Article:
New progress reports from the North Sea oil and gas regulator show that efficiency across the basin fell, while operating costs rose by nearly a quarter.
The North Sea Transition Authority (NSTA) reports that shutdowns delayed due to the pandemic and inflationary pressures came together to result in a “challenging” 2021 for operators.
Total operating expenditure for the basin was £7.2bn, compared with £6.6bn in 2020.
The regulator published its two major benchmarking reports for the sector last week, examining production efficiency (PE) and unit operating costs (UOCs).
Overall PE – the volume of hydrocarbons produced expressed as a percentage of the maximum potential capacity – fell by seven percentage points to 73% last year. The trend returns the industry to below the regulator’s longstanding 80% target, which it had successfully reached in 2019 and 2020.
Indeed, less than one-third of North Sea hubs successfully met the 80% target.
Despite the drop, the authors said the impact was not as severe as had been potentially forecast, and was largely the result of delayed major maintenance, namely the shutdown of the Forties Pipeline System (FPS).
Total oil and gas production fell from 1.6 million barrels of oil equivalent per day (boepd) to 1.3 million boepd, meaning a loss of around 44 million boe.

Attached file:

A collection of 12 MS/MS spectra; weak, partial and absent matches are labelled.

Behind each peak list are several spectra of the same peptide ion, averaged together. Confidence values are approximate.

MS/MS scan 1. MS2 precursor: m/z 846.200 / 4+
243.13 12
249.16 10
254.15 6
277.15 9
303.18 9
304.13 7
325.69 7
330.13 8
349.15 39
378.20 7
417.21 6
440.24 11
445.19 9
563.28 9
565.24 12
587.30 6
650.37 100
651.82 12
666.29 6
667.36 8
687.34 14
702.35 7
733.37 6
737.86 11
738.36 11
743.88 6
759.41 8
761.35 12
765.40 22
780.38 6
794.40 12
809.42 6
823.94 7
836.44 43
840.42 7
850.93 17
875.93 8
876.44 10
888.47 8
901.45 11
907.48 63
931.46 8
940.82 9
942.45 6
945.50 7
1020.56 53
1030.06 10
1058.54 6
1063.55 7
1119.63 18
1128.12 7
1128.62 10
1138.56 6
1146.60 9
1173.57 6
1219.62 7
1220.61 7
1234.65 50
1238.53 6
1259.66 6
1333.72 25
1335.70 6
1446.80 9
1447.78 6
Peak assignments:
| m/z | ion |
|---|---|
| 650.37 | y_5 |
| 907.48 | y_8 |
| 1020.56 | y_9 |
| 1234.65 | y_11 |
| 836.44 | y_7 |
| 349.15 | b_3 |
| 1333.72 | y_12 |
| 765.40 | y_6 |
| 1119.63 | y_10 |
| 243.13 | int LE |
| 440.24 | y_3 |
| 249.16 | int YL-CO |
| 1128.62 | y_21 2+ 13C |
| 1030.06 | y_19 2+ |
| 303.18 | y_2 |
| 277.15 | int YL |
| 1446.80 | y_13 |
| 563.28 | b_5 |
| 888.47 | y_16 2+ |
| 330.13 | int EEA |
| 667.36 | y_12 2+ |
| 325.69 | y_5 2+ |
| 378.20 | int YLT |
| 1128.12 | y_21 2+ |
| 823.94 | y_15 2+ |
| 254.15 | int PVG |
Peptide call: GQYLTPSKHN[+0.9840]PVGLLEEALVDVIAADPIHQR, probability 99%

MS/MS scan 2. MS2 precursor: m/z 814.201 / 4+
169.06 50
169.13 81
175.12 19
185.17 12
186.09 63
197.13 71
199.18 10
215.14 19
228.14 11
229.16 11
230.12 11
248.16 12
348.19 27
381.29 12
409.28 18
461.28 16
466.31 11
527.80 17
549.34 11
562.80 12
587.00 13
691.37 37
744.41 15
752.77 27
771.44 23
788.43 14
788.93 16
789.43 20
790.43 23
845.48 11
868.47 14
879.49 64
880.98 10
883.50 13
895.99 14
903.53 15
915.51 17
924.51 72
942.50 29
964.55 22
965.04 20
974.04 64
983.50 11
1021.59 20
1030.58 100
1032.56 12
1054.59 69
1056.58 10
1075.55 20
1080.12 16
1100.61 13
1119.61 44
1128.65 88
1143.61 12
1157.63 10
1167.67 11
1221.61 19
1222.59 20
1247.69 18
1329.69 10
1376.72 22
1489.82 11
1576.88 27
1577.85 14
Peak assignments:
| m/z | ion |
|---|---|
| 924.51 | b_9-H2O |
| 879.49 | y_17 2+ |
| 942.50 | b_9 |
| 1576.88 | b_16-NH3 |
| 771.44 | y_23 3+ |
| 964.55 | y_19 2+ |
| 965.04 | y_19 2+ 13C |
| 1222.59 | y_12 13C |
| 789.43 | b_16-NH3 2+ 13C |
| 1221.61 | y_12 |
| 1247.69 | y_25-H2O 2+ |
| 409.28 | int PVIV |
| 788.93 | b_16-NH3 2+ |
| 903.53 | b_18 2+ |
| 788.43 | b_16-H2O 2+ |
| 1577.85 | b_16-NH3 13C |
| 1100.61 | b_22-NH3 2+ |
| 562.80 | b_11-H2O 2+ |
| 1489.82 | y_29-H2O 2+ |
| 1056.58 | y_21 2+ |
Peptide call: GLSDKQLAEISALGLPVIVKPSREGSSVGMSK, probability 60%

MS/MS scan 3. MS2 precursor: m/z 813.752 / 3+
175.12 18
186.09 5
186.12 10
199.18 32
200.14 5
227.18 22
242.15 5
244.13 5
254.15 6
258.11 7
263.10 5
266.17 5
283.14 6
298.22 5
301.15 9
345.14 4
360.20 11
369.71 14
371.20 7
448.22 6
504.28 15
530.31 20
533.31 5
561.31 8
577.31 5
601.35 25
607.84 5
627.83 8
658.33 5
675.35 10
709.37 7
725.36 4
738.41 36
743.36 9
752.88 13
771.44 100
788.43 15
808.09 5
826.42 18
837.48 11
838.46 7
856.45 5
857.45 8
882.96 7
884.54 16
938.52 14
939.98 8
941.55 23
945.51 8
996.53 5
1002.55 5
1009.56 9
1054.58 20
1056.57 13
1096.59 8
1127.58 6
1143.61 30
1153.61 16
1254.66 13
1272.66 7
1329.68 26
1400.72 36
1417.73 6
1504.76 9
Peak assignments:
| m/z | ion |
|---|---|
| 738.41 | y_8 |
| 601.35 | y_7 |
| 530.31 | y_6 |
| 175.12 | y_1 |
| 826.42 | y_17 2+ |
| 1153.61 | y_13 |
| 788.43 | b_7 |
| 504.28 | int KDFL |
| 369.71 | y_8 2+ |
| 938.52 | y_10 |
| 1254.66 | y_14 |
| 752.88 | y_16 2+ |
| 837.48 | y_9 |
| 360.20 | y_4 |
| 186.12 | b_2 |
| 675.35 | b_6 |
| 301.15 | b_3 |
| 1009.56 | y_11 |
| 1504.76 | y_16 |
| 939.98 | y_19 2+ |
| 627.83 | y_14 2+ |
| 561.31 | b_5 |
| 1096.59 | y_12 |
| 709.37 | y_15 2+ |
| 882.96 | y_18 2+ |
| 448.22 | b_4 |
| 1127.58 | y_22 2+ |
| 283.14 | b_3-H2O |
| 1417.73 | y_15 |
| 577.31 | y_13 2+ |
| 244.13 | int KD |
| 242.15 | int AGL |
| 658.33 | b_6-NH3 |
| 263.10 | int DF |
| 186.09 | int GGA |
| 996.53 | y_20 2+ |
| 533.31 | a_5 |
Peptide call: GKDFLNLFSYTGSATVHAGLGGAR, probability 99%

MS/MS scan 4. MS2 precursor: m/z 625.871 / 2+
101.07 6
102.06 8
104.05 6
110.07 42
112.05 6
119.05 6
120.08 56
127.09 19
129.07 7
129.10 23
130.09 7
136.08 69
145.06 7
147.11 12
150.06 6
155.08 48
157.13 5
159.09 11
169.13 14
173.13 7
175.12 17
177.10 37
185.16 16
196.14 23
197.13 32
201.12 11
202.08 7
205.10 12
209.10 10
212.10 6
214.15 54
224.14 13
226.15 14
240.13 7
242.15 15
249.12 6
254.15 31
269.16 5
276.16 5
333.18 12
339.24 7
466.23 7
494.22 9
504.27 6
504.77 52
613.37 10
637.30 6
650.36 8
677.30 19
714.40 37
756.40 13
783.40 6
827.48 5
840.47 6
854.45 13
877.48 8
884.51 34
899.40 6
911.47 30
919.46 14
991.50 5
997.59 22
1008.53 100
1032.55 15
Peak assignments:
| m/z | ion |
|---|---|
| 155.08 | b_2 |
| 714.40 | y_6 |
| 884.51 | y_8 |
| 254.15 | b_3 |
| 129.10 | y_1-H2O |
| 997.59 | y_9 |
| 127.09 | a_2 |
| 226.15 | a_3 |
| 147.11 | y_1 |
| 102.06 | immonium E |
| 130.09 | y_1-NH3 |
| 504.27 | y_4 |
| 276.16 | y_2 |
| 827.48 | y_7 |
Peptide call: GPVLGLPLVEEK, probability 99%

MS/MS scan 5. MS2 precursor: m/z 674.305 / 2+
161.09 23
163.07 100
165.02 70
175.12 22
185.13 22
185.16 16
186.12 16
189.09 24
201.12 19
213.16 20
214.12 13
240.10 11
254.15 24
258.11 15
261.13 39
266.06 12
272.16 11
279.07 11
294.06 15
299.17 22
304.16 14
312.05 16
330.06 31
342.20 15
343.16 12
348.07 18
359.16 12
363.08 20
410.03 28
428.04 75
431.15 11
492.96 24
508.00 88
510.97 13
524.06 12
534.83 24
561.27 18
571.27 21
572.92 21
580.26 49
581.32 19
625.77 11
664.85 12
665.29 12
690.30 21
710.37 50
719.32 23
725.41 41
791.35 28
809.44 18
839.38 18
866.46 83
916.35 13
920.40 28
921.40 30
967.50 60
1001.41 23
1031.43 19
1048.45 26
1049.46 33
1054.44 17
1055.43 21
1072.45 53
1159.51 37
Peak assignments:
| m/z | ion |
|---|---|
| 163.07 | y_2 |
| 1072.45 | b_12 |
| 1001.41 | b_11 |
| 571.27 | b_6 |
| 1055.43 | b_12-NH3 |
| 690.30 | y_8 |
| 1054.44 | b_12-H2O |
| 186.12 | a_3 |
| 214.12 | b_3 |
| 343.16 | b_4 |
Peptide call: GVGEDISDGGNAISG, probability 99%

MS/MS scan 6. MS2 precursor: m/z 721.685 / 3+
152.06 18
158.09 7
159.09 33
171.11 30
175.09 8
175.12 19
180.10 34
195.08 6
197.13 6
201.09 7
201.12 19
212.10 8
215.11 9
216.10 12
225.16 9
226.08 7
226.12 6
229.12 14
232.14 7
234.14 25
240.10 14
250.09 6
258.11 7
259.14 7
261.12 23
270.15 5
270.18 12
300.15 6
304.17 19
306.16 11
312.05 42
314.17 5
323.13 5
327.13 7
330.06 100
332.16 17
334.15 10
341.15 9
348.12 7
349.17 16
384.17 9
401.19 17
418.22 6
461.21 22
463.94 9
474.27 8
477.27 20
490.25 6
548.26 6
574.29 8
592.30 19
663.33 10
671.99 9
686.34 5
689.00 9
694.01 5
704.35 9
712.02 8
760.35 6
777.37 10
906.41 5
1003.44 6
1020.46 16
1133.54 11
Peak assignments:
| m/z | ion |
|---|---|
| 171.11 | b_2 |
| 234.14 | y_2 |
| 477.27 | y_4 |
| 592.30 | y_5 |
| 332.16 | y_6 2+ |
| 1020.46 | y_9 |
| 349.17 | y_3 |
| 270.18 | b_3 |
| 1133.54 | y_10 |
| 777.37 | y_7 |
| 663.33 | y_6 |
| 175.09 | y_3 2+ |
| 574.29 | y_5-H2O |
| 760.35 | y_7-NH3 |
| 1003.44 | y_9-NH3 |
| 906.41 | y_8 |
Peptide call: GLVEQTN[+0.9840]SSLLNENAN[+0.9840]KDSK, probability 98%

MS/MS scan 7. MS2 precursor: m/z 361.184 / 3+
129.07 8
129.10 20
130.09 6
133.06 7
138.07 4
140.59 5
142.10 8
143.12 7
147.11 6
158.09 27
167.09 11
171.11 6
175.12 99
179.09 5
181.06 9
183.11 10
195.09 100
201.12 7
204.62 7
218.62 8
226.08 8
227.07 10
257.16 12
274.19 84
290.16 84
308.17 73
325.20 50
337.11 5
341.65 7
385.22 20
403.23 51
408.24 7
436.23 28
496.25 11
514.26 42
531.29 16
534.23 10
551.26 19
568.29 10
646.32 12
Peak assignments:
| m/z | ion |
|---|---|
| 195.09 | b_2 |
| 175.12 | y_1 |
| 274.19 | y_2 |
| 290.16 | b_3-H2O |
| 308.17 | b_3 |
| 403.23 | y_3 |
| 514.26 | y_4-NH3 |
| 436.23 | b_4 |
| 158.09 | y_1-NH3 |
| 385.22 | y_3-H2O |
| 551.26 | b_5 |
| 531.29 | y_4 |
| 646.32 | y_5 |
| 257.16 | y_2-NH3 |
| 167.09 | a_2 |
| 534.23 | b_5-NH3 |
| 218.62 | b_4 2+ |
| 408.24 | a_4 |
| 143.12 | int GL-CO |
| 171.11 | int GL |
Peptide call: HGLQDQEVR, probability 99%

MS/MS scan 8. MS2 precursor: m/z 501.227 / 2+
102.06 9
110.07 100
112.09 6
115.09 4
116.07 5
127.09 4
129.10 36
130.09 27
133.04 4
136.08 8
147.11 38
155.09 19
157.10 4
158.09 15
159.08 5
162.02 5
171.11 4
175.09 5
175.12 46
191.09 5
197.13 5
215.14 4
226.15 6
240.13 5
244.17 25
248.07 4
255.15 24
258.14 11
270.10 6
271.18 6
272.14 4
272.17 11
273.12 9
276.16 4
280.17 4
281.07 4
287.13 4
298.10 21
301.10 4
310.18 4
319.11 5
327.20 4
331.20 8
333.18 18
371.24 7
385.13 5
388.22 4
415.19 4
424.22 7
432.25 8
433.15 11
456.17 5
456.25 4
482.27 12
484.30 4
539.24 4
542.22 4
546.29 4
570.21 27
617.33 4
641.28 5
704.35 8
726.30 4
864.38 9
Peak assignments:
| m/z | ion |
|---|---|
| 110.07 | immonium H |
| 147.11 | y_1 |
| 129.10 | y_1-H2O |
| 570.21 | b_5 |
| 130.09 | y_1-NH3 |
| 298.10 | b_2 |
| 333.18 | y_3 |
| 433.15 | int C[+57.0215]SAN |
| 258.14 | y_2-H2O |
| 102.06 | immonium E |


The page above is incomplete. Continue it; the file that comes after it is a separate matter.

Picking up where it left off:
The regulator said it was working together with operators to ensure “a swift recovery” in PE during 2022.
At the same time UOCs – the average cost to extract one barrel (or unit) of hydrocarbons – increased by nearly a quarter, from £11.10/boe to £15.24/boe.
This is again largely a function of increased shutdowns and maintenance activity, however the NSTA notes that global economic trends and inflationary pressures – and plateauing production – mean that UOCs are likely to remain high in the coming years, at just below £15/boe.
Indeed, the report finds that UOCs rose for 20 of the 27 North Sea operators, as more than half also increased operating expenditure.
90% of these costs are attributable to the oil and gas field expenditure, while around 10% relate to pipelines and terminals.
“Continuing the cost discipline and efficiency focus demonstrated by operators in recent years will help to ensure the UKCS remains competitive internationally on a cost basis,” the NSTA added.